Both folk wisdom and scientific evidence point to the positive effect of study abroad experiences for second language (L2) learning. This effect is attributed to the context that enables the L2 learner to directly interact the environment in which the target language is used and spoken by native speakers. However, the specific features of this interaction and their impact on the mind and the brain of the learner have remained under-examined in the literature. In this talk, I suggest that we can study the effects of learning context by using virtual learning technologies, especially virtual reality (VR), and comparing VR learning with non-virtual classroom-based learning. The context of learning effects could be examined with respect to both behavioral performance and experience-dependent neuroplasticity. In several studies, we demonstrate that virtual learning and non-virtual learning differentially impact speed of learning, working memory, and structural and functional brain changes (Lan et al., 2015; Legault et al., 2018). Using immersive VR (Legault et al., 2019), we recently find that the degree of direct interaction, including embodied motion and other physical experiences, directly affect learning performance. Our data also show significant individual differences in not only traditional classroom-learning (e.g., Grant et al., 2015; Yang et al., 2015) but also in immersive VR; preliminary evidence suggests that virtual learning benefits mostly the struggling L2 learners but less so the highly successful learners. These data suggest on the one hand, current theories based on monolingual and bilingual conceptual semantic representations need to be revised, and on the other hand, a good account of individual differences in L2 learning needs to take into consider variables such as learning and learner features in the learning context and mechanisms under which behavioral and neurocognitive changes might occur.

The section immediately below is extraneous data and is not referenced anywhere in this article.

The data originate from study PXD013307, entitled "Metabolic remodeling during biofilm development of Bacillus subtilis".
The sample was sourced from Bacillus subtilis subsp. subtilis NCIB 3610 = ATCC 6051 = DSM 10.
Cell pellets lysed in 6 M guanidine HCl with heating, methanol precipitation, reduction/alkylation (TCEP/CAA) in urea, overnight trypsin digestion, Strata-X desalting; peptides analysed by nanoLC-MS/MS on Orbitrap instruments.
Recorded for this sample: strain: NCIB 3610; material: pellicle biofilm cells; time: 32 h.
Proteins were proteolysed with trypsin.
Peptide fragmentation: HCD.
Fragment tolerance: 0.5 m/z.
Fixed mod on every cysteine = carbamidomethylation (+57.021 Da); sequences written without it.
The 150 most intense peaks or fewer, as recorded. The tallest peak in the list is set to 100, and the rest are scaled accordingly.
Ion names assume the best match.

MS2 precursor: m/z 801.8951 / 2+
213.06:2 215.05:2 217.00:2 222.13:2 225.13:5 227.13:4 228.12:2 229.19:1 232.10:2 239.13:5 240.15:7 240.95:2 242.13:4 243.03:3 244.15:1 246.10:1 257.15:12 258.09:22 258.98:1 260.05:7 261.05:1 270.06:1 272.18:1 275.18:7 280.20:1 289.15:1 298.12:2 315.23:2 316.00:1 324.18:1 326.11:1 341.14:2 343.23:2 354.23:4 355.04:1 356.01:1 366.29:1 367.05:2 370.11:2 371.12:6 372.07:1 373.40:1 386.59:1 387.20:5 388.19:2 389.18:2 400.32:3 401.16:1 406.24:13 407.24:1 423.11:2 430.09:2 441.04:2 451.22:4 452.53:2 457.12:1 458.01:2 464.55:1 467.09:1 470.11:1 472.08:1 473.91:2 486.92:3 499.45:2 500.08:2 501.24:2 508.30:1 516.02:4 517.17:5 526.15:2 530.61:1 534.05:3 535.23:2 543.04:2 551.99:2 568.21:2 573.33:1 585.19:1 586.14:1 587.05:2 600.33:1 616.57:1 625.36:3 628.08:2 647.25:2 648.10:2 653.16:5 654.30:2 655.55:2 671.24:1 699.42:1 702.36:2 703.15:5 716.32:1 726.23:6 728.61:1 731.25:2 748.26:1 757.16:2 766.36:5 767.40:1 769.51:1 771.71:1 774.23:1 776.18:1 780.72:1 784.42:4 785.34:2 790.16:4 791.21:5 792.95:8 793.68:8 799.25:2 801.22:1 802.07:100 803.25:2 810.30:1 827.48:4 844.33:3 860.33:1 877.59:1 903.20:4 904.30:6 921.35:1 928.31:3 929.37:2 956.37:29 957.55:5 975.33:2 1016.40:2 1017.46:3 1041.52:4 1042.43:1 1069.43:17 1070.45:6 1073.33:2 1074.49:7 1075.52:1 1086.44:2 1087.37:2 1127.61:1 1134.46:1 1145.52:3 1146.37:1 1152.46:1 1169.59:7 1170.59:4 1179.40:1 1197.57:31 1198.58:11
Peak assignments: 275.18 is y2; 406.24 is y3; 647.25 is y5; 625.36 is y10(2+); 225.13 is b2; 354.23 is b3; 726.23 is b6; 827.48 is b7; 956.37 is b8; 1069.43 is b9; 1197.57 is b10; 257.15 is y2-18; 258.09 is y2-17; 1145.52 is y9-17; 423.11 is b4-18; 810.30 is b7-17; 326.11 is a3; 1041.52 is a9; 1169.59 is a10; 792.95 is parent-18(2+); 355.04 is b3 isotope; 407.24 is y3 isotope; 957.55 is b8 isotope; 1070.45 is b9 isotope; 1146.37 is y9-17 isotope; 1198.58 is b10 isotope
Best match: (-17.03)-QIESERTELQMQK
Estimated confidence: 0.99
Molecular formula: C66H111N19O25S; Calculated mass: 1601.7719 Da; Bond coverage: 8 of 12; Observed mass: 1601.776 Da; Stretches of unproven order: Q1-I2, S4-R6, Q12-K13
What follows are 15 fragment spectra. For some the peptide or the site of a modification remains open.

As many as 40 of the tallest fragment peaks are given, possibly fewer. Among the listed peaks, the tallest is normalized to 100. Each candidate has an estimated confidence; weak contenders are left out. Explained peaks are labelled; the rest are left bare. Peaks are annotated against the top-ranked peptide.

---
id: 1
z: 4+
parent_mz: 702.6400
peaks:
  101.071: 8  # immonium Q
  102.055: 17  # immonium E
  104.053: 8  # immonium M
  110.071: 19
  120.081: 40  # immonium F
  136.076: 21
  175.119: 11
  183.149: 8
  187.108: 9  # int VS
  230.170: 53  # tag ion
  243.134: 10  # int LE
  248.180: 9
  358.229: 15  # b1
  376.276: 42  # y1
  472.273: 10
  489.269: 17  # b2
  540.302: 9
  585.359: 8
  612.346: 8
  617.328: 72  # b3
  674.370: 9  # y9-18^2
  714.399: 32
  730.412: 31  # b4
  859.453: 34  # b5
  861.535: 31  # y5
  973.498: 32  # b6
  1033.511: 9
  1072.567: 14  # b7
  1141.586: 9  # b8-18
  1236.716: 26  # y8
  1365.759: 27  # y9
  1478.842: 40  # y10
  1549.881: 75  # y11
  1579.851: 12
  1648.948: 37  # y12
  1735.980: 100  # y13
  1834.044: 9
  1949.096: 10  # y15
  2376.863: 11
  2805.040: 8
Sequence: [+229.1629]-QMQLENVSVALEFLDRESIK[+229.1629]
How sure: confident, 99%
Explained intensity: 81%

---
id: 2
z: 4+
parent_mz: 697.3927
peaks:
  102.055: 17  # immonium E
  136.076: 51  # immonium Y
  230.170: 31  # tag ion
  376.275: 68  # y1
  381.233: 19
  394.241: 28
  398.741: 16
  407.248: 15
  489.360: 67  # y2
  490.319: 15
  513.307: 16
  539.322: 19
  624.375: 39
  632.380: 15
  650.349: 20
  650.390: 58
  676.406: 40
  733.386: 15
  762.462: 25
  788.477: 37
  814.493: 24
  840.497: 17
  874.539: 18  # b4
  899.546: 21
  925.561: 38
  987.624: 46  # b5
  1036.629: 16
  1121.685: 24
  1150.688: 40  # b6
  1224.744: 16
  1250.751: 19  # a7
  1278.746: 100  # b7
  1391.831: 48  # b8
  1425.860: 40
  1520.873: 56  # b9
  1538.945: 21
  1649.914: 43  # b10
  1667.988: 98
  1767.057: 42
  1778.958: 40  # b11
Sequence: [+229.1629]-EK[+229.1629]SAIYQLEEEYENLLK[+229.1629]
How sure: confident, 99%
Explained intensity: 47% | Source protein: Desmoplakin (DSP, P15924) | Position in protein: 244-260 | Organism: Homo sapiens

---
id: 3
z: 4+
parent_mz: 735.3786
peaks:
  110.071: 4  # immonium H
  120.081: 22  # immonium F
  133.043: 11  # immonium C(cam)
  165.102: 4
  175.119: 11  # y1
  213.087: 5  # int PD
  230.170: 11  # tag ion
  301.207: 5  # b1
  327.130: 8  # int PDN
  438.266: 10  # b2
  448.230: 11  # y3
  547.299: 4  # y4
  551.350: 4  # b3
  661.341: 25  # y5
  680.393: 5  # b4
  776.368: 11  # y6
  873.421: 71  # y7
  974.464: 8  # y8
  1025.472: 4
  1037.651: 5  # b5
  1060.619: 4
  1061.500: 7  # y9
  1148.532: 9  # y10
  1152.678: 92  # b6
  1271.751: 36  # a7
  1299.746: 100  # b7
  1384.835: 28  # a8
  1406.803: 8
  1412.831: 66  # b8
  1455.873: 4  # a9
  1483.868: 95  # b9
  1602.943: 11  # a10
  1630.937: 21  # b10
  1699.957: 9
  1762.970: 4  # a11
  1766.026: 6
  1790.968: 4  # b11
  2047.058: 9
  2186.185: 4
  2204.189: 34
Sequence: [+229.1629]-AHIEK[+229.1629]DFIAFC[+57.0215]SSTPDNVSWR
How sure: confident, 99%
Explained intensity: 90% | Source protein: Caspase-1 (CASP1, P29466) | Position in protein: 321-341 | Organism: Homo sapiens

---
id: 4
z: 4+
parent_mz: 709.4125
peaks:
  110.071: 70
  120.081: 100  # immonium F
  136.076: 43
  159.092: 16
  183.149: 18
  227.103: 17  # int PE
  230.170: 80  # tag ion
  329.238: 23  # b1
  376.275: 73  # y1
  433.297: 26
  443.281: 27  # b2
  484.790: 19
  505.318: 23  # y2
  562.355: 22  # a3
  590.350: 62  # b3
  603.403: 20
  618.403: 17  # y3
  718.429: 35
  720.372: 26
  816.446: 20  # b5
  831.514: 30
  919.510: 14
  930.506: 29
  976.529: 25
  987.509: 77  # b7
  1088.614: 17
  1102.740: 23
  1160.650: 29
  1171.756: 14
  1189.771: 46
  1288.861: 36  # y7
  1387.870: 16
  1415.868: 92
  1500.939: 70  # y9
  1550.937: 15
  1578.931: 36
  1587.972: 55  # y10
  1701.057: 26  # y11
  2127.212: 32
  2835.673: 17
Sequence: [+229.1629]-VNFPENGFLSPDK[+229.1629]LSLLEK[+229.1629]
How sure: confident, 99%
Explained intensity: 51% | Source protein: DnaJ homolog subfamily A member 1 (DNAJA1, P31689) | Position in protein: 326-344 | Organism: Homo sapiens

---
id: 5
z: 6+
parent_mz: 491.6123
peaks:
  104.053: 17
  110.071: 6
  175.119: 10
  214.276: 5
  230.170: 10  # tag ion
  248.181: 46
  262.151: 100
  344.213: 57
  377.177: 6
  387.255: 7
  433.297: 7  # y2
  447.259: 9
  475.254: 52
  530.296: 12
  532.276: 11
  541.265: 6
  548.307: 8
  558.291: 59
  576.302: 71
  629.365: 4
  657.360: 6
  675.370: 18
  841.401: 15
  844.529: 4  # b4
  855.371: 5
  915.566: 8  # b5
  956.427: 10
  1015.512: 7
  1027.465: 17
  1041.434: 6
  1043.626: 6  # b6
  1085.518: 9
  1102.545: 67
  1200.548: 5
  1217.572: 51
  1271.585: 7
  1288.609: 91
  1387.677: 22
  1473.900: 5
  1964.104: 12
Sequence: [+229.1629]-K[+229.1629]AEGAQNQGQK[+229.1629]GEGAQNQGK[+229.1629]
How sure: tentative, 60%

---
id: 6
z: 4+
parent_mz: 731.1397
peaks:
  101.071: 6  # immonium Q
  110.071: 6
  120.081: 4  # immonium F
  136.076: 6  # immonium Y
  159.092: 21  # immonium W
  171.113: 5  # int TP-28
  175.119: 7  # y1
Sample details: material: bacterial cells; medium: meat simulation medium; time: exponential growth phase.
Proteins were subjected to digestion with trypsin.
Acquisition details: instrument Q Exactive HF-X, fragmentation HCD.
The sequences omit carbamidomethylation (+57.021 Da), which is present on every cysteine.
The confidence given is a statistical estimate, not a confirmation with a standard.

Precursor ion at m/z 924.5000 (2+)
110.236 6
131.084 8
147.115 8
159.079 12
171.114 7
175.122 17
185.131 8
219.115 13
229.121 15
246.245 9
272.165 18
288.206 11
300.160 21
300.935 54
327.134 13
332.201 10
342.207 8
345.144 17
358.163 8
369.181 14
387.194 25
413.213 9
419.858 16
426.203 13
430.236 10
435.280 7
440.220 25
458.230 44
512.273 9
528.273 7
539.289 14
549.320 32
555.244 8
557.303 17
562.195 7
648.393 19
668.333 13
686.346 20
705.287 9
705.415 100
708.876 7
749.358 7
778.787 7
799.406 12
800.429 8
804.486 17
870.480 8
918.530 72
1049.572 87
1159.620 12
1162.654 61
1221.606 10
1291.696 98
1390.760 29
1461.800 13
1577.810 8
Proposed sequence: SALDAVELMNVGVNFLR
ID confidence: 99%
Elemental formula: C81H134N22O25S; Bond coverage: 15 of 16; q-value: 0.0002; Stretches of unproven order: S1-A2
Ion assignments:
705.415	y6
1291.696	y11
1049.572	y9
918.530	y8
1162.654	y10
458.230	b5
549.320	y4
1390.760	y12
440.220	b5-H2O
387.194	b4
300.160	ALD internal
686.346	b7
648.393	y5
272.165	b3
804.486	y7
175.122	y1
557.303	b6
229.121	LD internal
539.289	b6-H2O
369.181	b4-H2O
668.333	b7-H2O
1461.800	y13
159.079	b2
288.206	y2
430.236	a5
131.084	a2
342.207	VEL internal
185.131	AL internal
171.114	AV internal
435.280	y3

Cognitive neuroscientists working with second language acquisition researchers
Hyeonjeong Jeong, Tohoku University

In this talk, I demonstrate that neuroscience and second language acquisition (SLA) researchers can and should work together to deepen our understanding of cognitive mechanisms involved in second language (L2) teaching and learning. To do so, I provide three exemplary studies I have collaborated on with SLA researchers to investigate major topics: (a) corrective feedback, (b) learner differences, and (c) explicit and implicit knowledge. SLA researchers claim that receiving corrective feedback and responding to such feedback play an important role in promoting L2 acquisition. Using fMRI, I have investigated these neural mechanisms when L2 learners modify their ill-formed speech following corrective feedback. According to SLA research, L2 communication is affected by learner differences such as anxiety, aptitude, and L2 proficiency level. Using fMRI, I have investigated how neural mechanisms of L2 communication are associated with L2 proficiency, anxiety, and aptitude. Furthermore, SLA researchers argue that it is important to distinguish explicit knowledge from implicit knowledge. The major differences between explicit knowledge and implicit knowledge lie in whether learners are aware of linguistic knowledge or not. Using fMRI, I have examined the neural activities of L2 learners performing various tasks that are believed to tap into explicit and implicit knowledge. This talk concludes with opportunities and challenges for neuroscientists to work with SLA researchers, calling for further interdisciplinary collaboration.